Sometimes you really need to be without something you took for granted in order to appreciate it again. Like public transport.
Over the past 2 years I have been spending large amounts of time in the San Francisco Bay Area and elsewhere. A few weeks ago I came back to Stockholm for more than just a few days. And since then I have extensively made use public transport. And for the first time ever, I am raving about it.
Because as is widely known, the U.S. is a car country and public transport generally does leave a lot to be desired, with the notable exception of New York. The city’s public transport even managed to score the first rank in survey about safety for women. In comparison to other metropolitan areas of the States, the Bay Area’s public transport is still quite ok. But really only in that specific comparison. If you do not live in downtown San Francisco or if you are not willing to spend significant sums on on-demand transportation services such as Uber or Lyft, you either will need a car or feel very limited in satisfying your mobility needs.
So now I am back in Stockholm and feel awesome every time I take the subway or the bus. There is always a fairly fast way to get to wherever I want to go. Certainly I could start to complain about the high prices of Stockholm’s public transport in comparison to many other cities. But this is a love letter, not a rant. Also, if you use public transport regularly, it is still way more cheaper than in the Bay Area. And of course, extensive, modern, clean, with a higher perceived safety, better service hours (with 24 hour trains during weekends) and frequented by people from all social groups. With some exceptions, in the U.S. the wealthy are even less inclined to use public transport.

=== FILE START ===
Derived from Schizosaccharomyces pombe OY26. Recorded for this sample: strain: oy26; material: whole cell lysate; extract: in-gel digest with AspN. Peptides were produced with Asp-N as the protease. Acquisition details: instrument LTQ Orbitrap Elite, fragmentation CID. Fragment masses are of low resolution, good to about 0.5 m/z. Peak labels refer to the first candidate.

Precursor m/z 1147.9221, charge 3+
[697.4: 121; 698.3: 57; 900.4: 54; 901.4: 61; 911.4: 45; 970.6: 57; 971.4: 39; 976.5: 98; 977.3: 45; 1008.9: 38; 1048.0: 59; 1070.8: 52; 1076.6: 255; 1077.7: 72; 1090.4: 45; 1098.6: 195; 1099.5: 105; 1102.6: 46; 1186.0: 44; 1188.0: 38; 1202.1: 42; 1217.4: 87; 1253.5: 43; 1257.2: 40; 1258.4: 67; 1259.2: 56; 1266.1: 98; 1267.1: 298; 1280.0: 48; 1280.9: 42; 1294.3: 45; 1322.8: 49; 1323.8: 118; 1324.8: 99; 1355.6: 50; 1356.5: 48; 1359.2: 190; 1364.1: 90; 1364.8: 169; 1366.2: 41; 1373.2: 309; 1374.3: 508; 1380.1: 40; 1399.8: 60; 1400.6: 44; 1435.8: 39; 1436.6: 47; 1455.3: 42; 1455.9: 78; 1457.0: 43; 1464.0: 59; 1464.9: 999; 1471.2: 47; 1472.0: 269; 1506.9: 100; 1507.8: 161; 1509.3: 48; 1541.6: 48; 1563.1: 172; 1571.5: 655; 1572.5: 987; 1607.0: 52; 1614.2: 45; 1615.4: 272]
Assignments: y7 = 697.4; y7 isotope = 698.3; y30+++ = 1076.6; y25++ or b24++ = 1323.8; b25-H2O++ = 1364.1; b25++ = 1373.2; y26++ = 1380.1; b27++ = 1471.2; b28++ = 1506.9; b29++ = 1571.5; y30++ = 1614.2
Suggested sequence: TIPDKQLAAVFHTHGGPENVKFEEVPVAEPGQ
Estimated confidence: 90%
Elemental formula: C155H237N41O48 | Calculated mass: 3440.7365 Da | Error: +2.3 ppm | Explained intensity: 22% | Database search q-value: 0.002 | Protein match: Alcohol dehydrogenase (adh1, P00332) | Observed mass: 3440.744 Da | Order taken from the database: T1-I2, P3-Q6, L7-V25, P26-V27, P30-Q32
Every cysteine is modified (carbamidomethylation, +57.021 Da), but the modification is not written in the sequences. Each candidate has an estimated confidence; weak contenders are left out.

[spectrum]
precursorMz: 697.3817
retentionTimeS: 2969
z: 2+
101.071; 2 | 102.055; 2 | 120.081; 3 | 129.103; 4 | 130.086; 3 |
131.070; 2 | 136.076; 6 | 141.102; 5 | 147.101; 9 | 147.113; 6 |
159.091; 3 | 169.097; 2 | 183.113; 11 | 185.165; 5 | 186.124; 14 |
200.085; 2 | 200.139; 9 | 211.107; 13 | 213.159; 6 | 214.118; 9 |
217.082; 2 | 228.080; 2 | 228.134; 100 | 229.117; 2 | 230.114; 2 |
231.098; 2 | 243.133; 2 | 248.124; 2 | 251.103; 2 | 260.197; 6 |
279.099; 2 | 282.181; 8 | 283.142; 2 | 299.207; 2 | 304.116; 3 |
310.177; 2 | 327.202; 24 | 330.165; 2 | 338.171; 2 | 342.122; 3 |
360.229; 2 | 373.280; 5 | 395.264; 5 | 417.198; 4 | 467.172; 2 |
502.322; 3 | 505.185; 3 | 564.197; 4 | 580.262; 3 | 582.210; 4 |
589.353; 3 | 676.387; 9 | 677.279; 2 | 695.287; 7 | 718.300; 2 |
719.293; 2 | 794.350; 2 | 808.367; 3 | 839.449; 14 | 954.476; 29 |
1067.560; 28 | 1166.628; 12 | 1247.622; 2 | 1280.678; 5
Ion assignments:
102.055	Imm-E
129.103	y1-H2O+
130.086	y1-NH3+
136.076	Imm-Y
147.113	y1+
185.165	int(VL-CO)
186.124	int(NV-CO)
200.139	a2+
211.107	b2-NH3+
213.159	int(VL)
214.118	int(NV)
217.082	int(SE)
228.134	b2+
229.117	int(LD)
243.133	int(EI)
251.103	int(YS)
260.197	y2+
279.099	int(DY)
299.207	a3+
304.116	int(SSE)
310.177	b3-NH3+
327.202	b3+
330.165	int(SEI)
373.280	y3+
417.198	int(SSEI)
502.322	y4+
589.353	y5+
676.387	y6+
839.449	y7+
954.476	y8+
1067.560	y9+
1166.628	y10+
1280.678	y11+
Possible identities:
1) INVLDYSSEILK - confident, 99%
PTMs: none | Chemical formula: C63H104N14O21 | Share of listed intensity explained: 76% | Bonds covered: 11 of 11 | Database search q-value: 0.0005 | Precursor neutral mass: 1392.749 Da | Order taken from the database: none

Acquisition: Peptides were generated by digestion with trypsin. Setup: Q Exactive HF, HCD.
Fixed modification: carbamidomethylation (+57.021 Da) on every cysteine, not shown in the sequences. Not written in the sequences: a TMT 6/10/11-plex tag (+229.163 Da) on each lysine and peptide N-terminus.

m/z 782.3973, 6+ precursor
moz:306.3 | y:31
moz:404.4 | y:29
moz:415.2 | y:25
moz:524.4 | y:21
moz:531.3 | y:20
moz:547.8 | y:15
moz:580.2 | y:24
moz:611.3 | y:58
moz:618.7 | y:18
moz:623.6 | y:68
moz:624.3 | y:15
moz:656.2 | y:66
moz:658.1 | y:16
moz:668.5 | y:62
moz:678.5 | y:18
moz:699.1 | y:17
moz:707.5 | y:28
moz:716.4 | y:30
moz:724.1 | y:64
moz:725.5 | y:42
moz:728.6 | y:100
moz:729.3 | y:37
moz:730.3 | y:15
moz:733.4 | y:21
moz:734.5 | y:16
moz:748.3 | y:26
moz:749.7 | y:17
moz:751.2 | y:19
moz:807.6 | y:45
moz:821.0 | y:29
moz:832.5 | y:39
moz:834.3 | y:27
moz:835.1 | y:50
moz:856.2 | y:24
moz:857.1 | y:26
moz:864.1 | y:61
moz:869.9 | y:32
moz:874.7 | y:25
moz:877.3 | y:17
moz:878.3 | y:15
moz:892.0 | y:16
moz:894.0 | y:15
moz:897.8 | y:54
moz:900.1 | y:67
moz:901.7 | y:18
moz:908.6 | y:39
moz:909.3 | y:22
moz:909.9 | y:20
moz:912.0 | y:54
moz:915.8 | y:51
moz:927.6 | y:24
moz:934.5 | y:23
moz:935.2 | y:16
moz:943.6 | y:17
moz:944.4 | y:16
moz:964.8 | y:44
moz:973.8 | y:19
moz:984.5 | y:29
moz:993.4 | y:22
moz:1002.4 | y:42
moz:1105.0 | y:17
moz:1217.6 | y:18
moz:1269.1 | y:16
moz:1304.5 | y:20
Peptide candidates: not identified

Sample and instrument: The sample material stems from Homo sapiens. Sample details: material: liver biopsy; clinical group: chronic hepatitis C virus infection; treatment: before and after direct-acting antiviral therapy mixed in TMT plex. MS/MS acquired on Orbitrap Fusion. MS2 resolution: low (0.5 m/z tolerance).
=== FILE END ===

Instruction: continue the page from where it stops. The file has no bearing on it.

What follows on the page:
How I describe Stockholm’s public transport certainly would fit for many major cities in Europe and Asia.
When I was young I always tried to convince my parents to take the car when we went to places. It just felt so much more convenient. Later, I simply had no alternative to using the public transport, but I did it without any positive emotions. I never appreciated it. But now, after a period without access to a high-performing public transport network, I realize how fantastic this concept is, and how great European cities stack up in that regard, despite a somewhat aging infrastructure.
That does not mean that public transport over here could not be improved. It definitely can. And it is being improved, for example in Tallinn or Helsinki. But we for sure have a reason to be extremely thankful for the great level of affordable mobility that is offered to us here and elsewhere.
Let’s praise public transport.